Sunday, May 11, 2014

E-Ship 1 - old news

On May 5 the innovative E-Ship 1 arrived in Sheet Harbour, NS from Portugal with a cargo of nine wind turbine blades. Since it was built in 2010 the ship has made many trips, including transatlantic, using the assistance of its own form of wind turbines.
Its owners, Enercon, a major wind turbine manufacturer, developed the design for E-Ship 1 as a means of company promotion, but also as a real way to reduce fuel costs, and the environmental impact of the ship. No one is saying how much the ship actually cost, but as an experiment, it has shown fuel savings of 25% to 30% over conventional ships.
Part of the saving comes the use of four Flettner Rotors, 27m high x 4m in diameter, mounted on the "four corners" of the cargo deck.

Seen here on the St.Lawrence River in 2012, the ship's propulsion is assisted by the perpendicular force exerted by the four spinning rotors. Even on a calm evening such as this, the ship does not require any wind to use the rotors. Instead, exhaust gasses from its engines drive a steam turbine which spins the rotors. As the ship moves, the eddies generated by the spinning rotors generate a force, called the Magnus effect. A special rudder system allows the ship to use the force to assist in propulsion and control its direction.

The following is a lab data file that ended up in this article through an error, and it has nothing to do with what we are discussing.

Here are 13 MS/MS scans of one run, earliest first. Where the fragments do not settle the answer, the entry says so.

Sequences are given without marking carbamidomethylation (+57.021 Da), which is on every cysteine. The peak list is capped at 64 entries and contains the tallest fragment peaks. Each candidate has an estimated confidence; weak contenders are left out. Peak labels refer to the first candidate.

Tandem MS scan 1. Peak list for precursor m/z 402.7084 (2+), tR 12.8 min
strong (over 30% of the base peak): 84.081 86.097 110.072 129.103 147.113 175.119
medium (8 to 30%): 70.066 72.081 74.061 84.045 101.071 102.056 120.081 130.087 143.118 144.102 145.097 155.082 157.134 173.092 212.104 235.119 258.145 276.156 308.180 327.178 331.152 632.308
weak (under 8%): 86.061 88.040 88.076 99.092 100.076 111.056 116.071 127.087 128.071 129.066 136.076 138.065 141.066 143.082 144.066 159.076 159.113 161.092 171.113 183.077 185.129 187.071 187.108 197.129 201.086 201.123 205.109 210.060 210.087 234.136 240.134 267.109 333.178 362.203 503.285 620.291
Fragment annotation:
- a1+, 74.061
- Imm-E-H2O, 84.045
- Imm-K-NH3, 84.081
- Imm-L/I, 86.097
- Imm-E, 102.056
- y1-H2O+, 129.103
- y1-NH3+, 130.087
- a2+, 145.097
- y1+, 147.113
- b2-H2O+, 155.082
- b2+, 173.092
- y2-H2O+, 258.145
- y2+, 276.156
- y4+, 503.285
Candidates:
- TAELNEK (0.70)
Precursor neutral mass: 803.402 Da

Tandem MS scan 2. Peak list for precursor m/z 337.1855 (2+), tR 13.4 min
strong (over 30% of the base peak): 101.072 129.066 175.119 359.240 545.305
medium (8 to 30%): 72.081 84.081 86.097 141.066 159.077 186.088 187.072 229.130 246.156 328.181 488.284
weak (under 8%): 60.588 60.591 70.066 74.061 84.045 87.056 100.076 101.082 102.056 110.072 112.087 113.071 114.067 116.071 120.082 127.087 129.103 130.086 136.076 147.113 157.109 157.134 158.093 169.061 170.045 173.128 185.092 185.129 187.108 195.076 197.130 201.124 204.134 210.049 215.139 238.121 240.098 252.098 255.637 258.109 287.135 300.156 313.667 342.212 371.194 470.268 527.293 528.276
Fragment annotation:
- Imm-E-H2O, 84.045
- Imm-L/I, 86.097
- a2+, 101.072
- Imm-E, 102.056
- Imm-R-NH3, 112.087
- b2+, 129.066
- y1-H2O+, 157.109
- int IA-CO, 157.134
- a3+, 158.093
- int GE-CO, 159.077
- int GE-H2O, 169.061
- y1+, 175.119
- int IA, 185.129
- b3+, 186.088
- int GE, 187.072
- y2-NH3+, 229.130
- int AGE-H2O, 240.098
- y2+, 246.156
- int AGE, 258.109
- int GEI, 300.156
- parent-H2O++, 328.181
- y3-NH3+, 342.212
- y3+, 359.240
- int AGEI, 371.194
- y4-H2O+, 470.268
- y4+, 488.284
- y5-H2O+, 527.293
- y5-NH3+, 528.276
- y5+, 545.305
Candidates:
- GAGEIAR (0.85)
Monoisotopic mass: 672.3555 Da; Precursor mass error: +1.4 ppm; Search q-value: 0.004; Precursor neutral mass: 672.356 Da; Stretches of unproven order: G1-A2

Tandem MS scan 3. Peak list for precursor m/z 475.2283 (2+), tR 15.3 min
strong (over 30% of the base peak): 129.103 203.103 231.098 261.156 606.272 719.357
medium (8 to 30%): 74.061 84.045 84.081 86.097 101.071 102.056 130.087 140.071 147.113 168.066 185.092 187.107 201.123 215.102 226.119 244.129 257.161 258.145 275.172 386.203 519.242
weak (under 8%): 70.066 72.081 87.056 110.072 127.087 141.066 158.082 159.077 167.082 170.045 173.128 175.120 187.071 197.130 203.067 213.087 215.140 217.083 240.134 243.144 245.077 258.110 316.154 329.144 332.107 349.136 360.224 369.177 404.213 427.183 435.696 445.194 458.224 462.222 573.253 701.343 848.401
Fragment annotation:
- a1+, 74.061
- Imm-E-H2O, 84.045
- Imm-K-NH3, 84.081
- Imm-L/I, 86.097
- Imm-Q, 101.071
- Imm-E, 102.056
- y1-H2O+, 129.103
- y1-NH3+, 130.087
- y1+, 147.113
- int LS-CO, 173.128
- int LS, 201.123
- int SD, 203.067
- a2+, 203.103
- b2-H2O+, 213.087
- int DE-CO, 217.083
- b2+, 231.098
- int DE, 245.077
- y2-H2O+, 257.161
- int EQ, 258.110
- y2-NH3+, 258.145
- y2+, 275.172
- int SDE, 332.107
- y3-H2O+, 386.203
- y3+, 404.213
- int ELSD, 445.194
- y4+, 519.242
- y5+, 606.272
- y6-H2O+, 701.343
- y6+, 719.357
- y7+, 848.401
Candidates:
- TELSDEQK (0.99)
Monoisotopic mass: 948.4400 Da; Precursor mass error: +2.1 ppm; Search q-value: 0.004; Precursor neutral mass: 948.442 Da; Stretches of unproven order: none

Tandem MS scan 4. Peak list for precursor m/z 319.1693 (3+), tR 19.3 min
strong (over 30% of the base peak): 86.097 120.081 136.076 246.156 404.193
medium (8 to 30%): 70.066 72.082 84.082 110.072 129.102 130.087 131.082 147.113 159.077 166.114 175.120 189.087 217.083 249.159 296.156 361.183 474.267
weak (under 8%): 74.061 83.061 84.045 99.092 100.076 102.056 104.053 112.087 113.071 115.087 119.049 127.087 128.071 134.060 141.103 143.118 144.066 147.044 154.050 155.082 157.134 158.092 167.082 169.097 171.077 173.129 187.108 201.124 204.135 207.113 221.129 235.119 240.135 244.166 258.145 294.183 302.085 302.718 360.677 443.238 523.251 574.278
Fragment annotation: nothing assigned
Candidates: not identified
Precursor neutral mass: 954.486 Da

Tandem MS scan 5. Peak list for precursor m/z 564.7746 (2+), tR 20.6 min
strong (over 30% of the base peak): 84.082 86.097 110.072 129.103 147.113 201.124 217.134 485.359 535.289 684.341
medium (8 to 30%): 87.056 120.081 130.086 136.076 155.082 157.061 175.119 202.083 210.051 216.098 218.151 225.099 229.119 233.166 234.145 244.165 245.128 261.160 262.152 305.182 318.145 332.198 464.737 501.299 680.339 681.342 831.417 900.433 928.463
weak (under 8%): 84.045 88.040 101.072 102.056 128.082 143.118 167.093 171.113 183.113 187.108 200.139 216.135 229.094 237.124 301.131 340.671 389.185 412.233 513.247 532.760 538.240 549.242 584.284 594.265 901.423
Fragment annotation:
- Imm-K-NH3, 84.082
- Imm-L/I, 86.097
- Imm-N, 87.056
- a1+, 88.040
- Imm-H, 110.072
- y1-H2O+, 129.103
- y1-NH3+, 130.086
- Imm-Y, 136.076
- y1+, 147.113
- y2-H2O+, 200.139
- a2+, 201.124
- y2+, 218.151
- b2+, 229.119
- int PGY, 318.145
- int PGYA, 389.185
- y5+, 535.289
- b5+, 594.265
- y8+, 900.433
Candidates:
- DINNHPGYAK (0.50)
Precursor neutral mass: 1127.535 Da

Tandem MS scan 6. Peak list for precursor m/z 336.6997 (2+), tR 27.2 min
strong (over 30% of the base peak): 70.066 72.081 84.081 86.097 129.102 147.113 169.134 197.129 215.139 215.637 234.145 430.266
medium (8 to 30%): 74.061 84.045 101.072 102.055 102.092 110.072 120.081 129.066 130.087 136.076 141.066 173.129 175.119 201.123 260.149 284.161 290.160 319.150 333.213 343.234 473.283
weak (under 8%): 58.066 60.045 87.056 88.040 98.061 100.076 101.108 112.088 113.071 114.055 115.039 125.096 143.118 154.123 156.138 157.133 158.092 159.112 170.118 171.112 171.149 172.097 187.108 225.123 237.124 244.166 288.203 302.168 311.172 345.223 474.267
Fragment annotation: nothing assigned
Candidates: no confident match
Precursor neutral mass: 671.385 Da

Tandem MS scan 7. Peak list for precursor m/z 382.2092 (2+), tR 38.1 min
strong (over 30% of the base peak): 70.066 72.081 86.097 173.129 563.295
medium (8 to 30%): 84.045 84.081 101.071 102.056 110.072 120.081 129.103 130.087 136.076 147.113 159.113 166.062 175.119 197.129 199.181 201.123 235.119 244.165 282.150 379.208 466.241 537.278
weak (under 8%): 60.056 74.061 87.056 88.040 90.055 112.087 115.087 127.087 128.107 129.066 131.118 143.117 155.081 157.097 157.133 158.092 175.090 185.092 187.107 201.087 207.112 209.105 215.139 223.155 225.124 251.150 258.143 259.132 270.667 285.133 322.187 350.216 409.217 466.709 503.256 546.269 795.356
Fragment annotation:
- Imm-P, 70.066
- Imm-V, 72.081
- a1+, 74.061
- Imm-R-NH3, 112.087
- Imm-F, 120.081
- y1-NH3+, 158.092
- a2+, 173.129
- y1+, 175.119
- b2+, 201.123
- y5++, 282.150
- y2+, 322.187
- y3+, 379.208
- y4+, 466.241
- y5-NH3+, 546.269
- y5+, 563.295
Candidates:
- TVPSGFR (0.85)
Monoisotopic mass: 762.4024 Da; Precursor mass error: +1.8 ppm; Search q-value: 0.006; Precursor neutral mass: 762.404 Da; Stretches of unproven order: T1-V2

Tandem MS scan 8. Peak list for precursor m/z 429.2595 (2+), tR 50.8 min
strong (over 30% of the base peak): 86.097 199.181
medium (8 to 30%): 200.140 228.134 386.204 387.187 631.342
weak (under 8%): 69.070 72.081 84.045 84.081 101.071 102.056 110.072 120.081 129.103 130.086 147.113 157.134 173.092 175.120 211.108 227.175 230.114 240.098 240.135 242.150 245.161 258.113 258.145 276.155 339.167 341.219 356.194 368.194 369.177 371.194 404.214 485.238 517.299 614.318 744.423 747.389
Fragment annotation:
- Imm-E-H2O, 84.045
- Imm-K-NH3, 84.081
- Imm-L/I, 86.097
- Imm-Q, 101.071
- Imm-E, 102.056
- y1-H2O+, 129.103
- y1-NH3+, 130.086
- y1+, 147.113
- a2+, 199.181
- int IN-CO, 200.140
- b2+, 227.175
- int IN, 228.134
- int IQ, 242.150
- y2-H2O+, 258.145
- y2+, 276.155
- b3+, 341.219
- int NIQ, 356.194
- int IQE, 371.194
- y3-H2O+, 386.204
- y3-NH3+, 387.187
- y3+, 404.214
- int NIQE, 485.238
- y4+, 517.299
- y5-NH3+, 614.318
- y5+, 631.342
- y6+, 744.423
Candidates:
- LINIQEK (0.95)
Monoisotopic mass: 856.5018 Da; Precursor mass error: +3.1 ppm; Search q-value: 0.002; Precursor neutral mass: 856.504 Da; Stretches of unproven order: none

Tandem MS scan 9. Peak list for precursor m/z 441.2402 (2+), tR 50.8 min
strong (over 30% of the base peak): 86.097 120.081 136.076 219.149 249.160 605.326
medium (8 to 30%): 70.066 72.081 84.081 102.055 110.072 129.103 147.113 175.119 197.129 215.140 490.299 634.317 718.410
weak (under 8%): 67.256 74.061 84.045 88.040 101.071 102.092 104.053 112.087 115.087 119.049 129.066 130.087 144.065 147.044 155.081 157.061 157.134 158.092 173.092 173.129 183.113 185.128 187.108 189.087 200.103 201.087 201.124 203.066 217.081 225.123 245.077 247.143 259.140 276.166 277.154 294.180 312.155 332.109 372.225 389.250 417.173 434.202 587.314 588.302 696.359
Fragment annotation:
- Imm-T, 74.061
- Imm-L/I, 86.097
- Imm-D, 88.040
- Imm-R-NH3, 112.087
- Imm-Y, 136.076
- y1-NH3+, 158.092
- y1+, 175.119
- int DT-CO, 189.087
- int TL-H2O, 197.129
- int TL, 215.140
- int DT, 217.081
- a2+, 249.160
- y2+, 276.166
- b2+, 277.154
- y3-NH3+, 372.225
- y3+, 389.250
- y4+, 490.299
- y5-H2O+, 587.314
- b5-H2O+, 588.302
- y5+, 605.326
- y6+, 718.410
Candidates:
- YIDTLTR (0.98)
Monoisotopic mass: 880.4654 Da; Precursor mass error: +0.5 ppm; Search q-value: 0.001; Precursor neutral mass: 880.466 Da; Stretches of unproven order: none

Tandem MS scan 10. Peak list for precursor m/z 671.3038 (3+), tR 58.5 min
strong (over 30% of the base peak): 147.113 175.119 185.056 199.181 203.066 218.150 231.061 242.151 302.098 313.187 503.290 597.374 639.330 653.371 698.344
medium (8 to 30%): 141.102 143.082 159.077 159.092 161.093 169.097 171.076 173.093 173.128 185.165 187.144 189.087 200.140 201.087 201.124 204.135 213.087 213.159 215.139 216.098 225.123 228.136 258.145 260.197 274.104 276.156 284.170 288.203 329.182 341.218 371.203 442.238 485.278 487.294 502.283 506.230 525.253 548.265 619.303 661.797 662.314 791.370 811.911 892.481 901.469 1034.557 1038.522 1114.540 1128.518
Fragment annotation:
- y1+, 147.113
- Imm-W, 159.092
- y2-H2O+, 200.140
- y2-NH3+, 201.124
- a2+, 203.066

Part of the economy of operation for the ship is also the result of its very fine underwater lines and its aerodynamic above water shape. It also utilizes sophisticated electronic controls to maximize engine efficiency.
From mid -2013 to February of this year, the ship was laid up for repairs after numerous technical glitches. The ship was also re-engined during that time, so its ultimate cost must be very high.

The Flettner rotors were also used in the 1920s and proved even then to be more efficient than conventional steam coal and diesel ships. High initial cost and the 1930s depression doomed the system until now.

It must remain to be seen whether this is just another experiment, or if it will be adopted over other innovative propulsion systems currently being developed.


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